Running time: 2 hours; one intermission. Through March 15. Tickets ($20–$125) at steppenwolf.org.

Photographs by Michael Brosilow.


Questions or feedback for me? Reply to this email, or if you’re reading this on the web, hit me at kris@krisvire.com or find me on Twitter @krisvire. Subscribers can also leave public comments on the web version of the newsletter; click the headline above or the links at the bottom of this post.

“Emma” Mia! Why’s your cast all white?

SR Digest #25–January 7, 2020

A couple of weeks ago I noticed a Teen Vogue essay floating around social media about the all-white casting of Greta Gerwig’s Little Women. The author argued that Gerwig’s new film adaptation of Louisa May Alcott’s novel missed an opportunity for positive racebending, suggesting the role of Laurie (played by Timothée Chalamet) could have been given to an actor of color.

I found the author’s case a little weak—which isn’t to say there’s not an argument to be made for diversifying period pieces on screen, just that this writer didn’t make it very well. But I took the opportunity to reflect on how much better theater has become on this front than film and television.

And it was true! It may have been a long, slow process going back to Greg Mosher’s Goodman Theatre casting Black actors in Ibsen in the late ’70s and losing subscribers over a Black Tiny Tim in A Christmas Carol 1984 (a development that rated a story in The New York Times!). But I would really have to sit and think and comb through my archives to remember the last time I saw a stage production of Shakespeare, or Dickens, or any of the Greeks, or Thornton Wilder, or Jane Austen, or any so-called classic in which race wasn’t a central theme, that didn’t have an intentionally multiracial cast. It had become a matter of course in the theater, I thought.

And then I took a closer look at the casting announcement for Chicago Shakespeare Theater’s upcoming production of Emma.

What a way to kick off 2020.

I swear that I do not get any great enjoyment out of ragging on Chicago Shakespeare Theater’s casting issues. I was actually proud of the company a few months ago for giving a title role in a mainstage Shakespeare production to a Chicago-based actor for the first time in three and a half years. (It was just one of the two title roles in Romeo and Juliet, lest you get too excited; Juliet was from out of town.)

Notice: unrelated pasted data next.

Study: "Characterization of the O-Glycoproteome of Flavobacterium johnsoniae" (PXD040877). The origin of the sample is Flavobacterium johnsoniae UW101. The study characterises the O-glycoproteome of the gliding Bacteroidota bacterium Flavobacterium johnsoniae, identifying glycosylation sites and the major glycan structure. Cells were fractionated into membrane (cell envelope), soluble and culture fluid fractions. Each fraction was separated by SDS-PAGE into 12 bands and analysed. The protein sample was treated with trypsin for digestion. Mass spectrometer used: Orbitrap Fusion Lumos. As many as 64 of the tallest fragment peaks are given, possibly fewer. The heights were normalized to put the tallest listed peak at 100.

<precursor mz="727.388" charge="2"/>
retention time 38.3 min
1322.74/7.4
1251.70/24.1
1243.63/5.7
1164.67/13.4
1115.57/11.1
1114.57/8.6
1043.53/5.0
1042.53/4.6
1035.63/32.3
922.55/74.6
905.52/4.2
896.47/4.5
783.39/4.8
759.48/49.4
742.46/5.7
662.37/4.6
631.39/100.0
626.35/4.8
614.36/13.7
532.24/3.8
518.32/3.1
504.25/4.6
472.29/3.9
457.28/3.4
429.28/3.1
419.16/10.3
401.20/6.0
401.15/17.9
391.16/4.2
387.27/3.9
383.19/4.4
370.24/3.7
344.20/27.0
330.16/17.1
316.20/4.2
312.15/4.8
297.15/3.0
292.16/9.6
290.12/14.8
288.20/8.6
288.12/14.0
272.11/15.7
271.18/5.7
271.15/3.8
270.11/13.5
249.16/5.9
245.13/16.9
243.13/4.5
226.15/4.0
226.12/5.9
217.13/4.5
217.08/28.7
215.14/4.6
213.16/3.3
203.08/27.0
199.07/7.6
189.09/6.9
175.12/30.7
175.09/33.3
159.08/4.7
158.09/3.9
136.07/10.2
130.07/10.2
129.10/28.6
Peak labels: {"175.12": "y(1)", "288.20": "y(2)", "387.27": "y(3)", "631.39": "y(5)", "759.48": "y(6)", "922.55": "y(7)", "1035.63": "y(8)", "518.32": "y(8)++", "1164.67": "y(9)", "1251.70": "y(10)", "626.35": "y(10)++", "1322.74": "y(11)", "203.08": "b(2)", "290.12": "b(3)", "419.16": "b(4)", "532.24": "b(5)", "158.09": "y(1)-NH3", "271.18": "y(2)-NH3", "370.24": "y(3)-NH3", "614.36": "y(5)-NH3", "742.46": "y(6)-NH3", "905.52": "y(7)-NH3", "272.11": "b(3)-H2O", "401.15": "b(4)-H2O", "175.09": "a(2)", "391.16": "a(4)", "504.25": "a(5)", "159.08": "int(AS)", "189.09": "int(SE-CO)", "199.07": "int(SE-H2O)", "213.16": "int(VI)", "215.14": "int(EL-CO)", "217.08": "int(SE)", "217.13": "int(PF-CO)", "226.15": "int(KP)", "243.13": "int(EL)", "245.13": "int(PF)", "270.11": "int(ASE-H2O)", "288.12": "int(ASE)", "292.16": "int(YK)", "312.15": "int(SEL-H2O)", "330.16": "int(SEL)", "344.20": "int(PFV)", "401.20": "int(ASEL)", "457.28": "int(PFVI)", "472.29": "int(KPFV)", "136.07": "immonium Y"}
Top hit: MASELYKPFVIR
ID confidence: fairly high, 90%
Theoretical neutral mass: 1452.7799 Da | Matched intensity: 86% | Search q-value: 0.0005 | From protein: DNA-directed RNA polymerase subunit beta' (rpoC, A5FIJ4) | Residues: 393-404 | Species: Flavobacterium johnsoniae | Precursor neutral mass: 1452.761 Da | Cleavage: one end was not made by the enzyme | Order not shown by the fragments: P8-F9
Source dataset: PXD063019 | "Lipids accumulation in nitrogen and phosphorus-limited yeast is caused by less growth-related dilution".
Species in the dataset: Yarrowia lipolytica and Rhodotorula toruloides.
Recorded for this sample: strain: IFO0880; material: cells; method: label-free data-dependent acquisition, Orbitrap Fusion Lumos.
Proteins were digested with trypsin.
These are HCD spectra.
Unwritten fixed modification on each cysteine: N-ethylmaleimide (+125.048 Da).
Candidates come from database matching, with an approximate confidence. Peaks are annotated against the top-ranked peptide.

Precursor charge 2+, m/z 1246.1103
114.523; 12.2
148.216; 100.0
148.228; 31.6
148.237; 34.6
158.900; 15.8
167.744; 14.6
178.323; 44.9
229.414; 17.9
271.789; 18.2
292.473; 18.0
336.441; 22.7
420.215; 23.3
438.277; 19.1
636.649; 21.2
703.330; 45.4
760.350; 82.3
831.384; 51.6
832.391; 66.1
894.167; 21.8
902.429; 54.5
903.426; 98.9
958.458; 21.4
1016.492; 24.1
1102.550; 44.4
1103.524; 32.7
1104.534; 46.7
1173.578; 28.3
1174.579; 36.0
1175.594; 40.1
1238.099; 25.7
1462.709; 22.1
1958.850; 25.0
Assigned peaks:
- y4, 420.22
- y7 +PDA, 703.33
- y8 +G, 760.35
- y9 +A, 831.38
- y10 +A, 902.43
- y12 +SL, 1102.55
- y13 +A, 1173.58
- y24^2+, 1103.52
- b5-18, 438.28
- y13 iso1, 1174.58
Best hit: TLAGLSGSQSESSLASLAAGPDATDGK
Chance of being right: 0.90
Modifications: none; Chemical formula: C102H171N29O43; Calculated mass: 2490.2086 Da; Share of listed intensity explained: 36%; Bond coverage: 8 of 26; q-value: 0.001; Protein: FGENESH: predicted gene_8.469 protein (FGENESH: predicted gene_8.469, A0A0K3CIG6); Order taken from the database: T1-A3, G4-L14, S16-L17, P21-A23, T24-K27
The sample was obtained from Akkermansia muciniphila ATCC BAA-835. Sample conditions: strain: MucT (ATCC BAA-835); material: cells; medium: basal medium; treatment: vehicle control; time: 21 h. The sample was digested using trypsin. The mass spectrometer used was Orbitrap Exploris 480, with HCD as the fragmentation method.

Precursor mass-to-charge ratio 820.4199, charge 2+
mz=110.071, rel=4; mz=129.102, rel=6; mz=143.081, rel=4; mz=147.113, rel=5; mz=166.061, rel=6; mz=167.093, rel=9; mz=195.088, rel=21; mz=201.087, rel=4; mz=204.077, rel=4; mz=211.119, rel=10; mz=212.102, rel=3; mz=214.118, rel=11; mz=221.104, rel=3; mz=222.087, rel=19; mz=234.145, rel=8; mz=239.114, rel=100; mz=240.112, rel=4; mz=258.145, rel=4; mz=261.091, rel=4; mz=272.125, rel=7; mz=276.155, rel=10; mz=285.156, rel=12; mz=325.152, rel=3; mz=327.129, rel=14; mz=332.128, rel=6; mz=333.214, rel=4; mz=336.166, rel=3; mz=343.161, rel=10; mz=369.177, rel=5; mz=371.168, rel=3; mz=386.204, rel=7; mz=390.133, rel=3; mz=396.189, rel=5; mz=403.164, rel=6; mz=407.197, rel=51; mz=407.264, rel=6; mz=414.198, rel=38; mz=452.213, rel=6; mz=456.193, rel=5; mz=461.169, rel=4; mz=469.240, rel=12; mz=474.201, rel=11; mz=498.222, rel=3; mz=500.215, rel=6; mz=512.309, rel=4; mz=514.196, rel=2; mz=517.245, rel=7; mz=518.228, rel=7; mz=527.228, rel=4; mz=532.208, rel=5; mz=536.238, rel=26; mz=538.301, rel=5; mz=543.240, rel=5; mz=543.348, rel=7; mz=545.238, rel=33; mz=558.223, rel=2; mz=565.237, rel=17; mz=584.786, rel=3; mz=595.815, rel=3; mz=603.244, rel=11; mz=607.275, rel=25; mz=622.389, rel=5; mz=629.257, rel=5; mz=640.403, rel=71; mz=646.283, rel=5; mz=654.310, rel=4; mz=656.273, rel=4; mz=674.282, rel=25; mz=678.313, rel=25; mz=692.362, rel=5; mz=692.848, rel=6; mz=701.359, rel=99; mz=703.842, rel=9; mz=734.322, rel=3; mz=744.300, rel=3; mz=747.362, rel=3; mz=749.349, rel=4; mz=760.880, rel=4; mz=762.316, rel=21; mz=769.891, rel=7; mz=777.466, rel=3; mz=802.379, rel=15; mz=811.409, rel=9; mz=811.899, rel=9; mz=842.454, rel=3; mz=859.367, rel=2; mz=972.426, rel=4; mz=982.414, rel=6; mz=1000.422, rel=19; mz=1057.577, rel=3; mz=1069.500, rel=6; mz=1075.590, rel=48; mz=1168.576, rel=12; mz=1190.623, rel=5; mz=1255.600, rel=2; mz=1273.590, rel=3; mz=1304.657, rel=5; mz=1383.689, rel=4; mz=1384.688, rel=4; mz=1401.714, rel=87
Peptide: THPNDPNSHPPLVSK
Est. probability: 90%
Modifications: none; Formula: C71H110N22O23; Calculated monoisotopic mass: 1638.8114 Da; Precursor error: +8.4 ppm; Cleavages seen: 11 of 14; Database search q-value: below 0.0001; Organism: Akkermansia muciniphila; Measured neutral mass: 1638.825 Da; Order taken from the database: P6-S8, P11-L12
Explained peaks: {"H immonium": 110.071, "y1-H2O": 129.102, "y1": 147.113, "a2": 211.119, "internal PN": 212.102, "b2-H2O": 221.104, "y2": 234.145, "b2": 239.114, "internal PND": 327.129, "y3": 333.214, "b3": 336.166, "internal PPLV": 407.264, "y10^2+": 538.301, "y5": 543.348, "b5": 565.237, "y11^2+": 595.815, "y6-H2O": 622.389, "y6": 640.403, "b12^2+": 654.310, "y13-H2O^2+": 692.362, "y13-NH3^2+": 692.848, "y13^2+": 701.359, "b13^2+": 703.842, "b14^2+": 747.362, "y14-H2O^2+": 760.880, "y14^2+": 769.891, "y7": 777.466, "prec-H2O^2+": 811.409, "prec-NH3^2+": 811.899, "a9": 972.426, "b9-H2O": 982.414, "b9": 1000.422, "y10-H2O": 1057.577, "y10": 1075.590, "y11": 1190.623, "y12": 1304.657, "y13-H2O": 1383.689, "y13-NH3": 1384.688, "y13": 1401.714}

But I truly cannot understand how an institution the size of Chicago Shakes could, in this day and age and in this climate, assemble an all-white cast of 14 for a musical adaptation of a Jane Austen novel—to be helmed by the company’s founding artistic director!—without anyone at any point saying, “This looks weird.”

It’s a talented collection of actors, to be sure. (At least the 11 out of 14 I’m familiar with. The requisite three leads cast out of New York, of course, I have zero knowledge of.) But looked at as a whole, this is a bizarrely retrograde way to kick off a brand-new decade in Chicago theater.

And the icing on this particular cake, which I discovered only as I’m writing this newsletter: CST’s website features Founders Brewing as the “official beverage partner” for this all-white production of Emma.

Which, just, seriously, you have to be putting me on.


Reviews!

I was in such a crunch to get my best of the 2010s list out last week before the decade actually ended that I forgot to include links to my recent Sun-Times reviews, so here you go:

Photograph: Austin D. Oie

Theo Ubique’s revival of Working, based on the Studs Terkel book, can’t help but feel dated, but I admire Christopher Chase Carter’s staging and his excellent cast. Read the full review here.

Photograph: Michael Brosilow

I loved Clare Barron’s Dance Nation at Steppenwolf so much that I nearly cleared a space on last week’s best-of-the-decade list for it. It’s an uproarious, irreverent, and insightful look at American adolescence that surprised me at every turn.

And despite what other reviewers might tell you, it is not a play about life in East Liverpool, Ohio, nor does it ever suggest that it intends to be! I’d also suggest that when you see someone tell you that “Steppenwolf used to be about something different,” you ask them to be specific about what they think Steppenwolf used to be about. Misogyny? Toxic masculinity? All-white casts?

Happy new decade, y’all!


Questions or feedback for me? Reply to this email, or if you’re reading this on the web, hit me at kris@krisvire.com or find me on Twitter @krisvire. You can also leave public comments on the web version of the newsletter; click the headline above or the links at the bottom of this post.